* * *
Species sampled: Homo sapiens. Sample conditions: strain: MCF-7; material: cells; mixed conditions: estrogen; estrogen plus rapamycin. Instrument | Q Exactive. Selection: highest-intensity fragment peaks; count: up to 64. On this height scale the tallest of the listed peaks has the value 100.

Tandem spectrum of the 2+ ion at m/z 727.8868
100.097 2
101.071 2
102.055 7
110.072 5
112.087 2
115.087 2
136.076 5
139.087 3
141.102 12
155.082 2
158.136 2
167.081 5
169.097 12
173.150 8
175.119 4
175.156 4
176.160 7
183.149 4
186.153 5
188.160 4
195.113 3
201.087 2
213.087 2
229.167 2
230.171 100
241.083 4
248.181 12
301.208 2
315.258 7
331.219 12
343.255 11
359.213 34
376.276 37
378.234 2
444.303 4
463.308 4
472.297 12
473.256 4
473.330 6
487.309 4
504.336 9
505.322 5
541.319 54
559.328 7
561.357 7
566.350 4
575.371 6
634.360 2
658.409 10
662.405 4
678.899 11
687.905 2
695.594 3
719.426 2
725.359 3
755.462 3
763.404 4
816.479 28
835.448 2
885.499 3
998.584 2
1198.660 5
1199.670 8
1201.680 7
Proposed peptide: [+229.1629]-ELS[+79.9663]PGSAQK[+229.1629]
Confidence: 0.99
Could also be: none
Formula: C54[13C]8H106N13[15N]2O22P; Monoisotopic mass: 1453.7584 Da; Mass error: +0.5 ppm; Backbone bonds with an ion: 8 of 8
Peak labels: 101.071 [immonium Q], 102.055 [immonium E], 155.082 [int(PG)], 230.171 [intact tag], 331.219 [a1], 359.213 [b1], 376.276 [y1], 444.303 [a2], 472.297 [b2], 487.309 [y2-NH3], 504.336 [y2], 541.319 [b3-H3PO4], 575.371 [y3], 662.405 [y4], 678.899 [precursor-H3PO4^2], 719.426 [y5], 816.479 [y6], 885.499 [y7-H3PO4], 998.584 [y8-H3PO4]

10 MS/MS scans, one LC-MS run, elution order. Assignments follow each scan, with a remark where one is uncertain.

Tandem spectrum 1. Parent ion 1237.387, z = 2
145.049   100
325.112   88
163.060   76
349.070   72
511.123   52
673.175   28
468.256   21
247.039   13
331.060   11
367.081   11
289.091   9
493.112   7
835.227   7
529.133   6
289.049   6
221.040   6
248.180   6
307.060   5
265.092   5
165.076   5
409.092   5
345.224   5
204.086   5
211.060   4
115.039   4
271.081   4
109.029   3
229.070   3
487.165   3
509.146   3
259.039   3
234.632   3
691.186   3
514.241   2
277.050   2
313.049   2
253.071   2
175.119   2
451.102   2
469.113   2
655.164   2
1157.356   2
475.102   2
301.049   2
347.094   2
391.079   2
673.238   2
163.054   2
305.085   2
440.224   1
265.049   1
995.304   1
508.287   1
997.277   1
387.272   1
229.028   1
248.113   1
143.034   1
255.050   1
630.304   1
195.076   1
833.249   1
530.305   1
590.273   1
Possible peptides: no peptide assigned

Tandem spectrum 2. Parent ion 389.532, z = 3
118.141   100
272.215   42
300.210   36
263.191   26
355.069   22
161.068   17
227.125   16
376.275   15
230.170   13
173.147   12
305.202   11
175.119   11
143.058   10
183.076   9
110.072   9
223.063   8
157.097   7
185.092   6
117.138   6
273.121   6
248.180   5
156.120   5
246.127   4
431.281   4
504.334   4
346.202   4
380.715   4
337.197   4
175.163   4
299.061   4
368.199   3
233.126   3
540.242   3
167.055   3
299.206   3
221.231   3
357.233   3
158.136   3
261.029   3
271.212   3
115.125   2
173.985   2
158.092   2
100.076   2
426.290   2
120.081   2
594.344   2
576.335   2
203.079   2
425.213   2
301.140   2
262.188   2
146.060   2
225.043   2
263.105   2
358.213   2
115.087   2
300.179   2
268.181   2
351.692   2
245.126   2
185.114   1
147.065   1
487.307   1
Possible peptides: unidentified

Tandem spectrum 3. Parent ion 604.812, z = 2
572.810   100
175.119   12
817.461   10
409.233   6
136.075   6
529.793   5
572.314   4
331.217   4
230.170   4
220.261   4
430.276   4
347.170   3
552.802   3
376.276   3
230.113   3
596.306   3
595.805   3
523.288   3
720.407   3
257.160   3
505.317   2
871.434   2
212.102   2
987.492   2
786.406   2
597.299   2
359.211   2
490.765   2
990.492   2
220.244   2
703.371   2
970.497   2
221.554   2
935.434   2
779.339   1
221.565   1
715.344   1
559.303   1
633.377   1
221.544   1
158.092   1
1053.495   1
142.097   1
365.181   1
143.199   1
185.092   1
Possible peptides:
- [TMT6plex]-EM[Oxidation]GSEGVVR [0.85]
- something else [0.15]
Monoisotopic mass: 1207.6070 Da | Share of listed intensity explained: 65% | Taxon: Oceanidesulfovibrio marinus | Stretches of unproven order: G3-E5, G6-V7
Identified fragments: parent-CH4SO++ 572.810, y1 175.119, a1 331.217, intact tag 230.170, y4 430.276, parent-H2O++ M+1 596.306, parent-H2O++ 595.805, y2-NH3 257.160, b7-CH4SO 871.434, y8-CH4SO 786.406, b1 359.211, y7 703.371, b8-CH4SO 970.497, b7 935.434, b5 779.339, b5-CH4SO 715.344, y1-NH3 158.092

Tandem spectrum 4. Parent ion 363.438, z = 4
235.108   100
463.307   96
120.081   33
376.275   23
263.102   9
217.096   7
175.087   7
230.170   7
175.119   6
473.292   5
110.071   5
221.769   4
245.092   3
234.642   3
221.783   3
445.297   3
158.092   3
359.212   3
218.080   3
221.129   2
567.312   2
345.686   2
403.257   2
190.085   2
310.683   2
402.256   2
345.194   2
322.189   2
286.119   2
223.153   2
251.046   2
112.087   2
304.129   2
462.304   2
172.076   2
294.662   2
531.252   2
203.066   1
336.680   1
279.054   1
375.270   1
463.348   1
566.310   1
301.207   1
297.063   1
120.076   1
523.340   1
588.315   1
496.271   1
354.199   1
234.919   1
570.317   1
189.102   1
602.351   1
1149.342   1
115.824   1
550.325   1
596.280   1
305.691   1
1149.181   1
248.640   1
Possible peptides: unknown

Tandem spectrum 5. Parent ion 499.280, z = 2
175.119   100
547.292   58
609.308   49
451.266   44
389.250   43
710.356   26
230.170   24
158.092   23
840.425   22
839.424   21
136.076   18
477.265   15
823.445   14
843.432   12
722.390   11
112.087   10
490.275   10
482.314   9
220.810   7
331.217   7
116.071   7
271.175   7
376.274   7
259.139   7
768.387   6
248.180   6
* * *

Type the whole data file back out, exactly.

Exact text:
Species sampled: Homo sapiens. Sample conditions: strain: MCF-7; material: cells; mixed conditions: estrogen; estrogen plus rapamycin. Instrument | Q Exactive. Selection: highest-intensity fragment peaks; count: up to 64. On this height scale the tallest of the listed peaks has the value 100.

Tandem spectrum of the 2+ ion at m/z 727.8868
100.097 2
101.071 2
102.055 7
110.072 5
112.087 2
115.087 2
136.076 5
139.087 3
141.102 12
155.082 2
158.136 2
167.081 5
169.097 12
173.150 8
175.119 4
175.156 4
176.160 7
183.149 4
186.153 5
188.160 4
195.113 3
201.087 2
213.087 2
229.167 2
230.171 100
241.083 4
248.181 12
301.208 2
315.258 7
331.219 12
343.255 11
359.213 34
376.276 37
378.234 2
444.303 4
463.308 4
472.297 12
473.256 4
473.330 6
487.309 4
504.336 9
505.322 5
541.319 54
559.328 7
561.357 7
566.350 4
575.371 6
634.360 2
658.409 10
662.405 4
678.899 11
687.905 2
695.594 3
719.426 2
725.359 3
755.462 3
763.404 4
816.479 28
835.448 2
885.499 3
998.584 2
1198.660 5
1199.670 8
1201.680 7
Proposed peptide: [+229.1629]-ELS[+79.9663]PGSAQK[+229.1629]
Confidence: 0.99
Could also be: none
Formula: C54[13C]8H106N13[15N]2O22P; Monoisotopic mass: 1453.7584 Da; Mass error: +0.5 ppm; Backbone bonds with an ion: 8 of 8
Peak labels: 101.071 [immonium Q], 102.055 [immonium E], 155.082 [int(PG)], 230.171 [intact tag], 331.219 [a1], 359.213 [b1], 376.276 [y1], 444.303 [a2], 472.297 [b2], 487.309 [y2-NH3], 504.336 [y2], 541.319 [b3-H3PO4], 575.371 [y3], 662.405 [y4], 678.899 [precursor-H3PO4^2], 719.426 [y5], 816.479 [y6], 885.499 [y7-H3PO4], 998.584 [y8-H3PO4]

10 MS/MS scans, one LC-MS run, elution order. Assignments follow each scan, with a remark where one is uncertain.

Tandem spectrum 1. Parent ion 1237.387, z = 2
145.049   100
325.112   88
163.060   76
349.070   72
511.123   52
673.175   28
468.256   21
247.039   13
331.060   11
367.081   11
289.091   9
493.112   7
835.227   7
529.133   6
289.049   6
221.040   6
248.180   6
307.060   5
265.092   5
165.076   5
409.092   5
345.224   5
204.086   5
211.060   4
115.039   4
271.081   4
109.029   3
229.070   3
487.165   3
509.146   3
259.039   3
234.632   3
691.186   3
514.241   2
277.050   2
313.049   2
253.071   2
175.119   2
451.102   2
469.113   2
655.164   2
1157.356   2
475.102   2
301.049   2
347.094   2
391.079   2
673.238   2
163.054   2
305.085   2
440.224   1
265.049   1
995.304   1
508.287   1
997.277   1
387.272   1
229.028   1
248.113   1
143.034   1
255.050   1
630.304   1
195.076   1
833.249   1
530.305   1
590.273   1
Possible peptides: no peptide assigned

Tandem spectrum 2. Parent ion 389.532, z = 3
118.141   100
272.215   42
300.210   36
263.191   26
355.069   22
161.068   17
227.125   16
376.275   15
230.170   13
173.147   12
305.202   11
175.119   11
143.058   10
183.076   9
110.072   9
223.063   8
157.097   7
185.092   6
117.138   6
273.121   6
248.180   5
156.120   5
246.127   4
431.281   4
504.334   4
346.202   4
380.715   4
337.197   4
175.163   4
299.061   4
368.199   3
233.126   3
540.242   3
167.055   3
299.206   3
221.231   3
357.233   3
158.136   3
261.029   3
271.212   3
115.125   2
173.985   2
158.092   2
100.076   2
426.290   2
120.081   2
594.344   2
576.335   2
203.079   2
425.213   2
301.140   2
262.188   2
146.060   2
225.043   2
263.105   2
358.213   2
115.087   2
300.179   2
268.181   2
351.692   2
245.126   2
185.114   1
147.065   1
487.307   1
Possible peptides: unidentified

Tandem spectrum 3. Parent ion 604.812, z = 2
572.810   100
175.119   12
817.461   10
409.233   6
136.075   6
529.793   5
572.314   4
331.217   4
230.170   4
220.261   4
430.276   4
347.170   3
552.802   3
376.276   3
230.113   3
596.306   3
595.805   3
523.288   3
720.407   3
257.160   3
505.317   2
871.434   2
212.102   2
987.492   2
786.406   2
597.299   2
359.211   2
490.765   2
990.492   2
220.244   2
703.371   2
970.497   2
221.554   2
935.434   2
779.339   1
221.565   1
715.344   1
559.303   1
633.377   1
221.544   1
158.092   1
1053.495   1
142.097   1
365.181   1
143.199   1
185.092   1
Possible peptides:
- [TMT6plex]-EM[Oxidation]GSEGVVR [0.85]
- something else [0.15]
Monoisotopic mass: 1207.6070 Da | Share of listed intensity explained: 65% | Taxon: Oceanidesulfovibrio marinus | Stretches of unproven order: G3-E5, G6-V7
Identified fragments: parent-CH4SO++ 572.810, y1 175.119, a1 331.217, intact tag 230.170, y4 430.276, parent-H2O++ M+1 596.306, parent-H2O++ 595.805, y2-NH3 257.160, b7-CH4SO 871.434, y8-CH4SO 786.406, b1 359.211, y7 703.371, b8-CH4SO 970.497, b7 935.434, b5 779.339, b5-CH4SO 715.344, y1-NH3 158.092

Tandem spectrum 4. Parent ion 363.438, z = 4
235.108   100
463.307   96
120.081   33
376.275   23
263.102   9
217.096   7
175.087   7
230.170   7
175.119   6
473.292   5
110.071   5
221.769   4
245.092   3
234.642   3
221.783   3
445.297   3
158.092   3
359.212   3
218.080   3
221.129   2
567.312   2
345.686   2
403.257   2
190.085   2
310.683   2
402.256   2
345.194   2
322.189   2
286.119   2
223.153   2
251.046   2
112.087   2
304.129   2
462.304   2
172.076   2
294.662   2
531.252   2
203.066   1
336.680   1
279.054   1
375.270   1
463.348   1
566.310   1
301.207   1
297.063   1
120.076   1
523.340   1
588.315   1
496.271   1
354.199   1
234.919   1
570.317   1
189.102   1
602.351   1
1149.342   1
115.824   1
550.325   1
596.280   1
305.691   1
1149.181   1
248.640   1
Possible peptides: unknown

Tandem spectrum 5. Parent ion 499.280, z = 2
175.119   100
547.292   58
609.308   49
451.266   44
389.250   43
710.356   26
230.170   24
158.092   23
840.425   22
839.424   21
136.076   18
477.265   15
823.445   14
843.432   12
722.390   11
112.087   10
490.275   10
482.314   9
220.810   7
331.217   7
116.071   7
271.175   7
376.274   7
259.139   7
768.387   6
248.180   6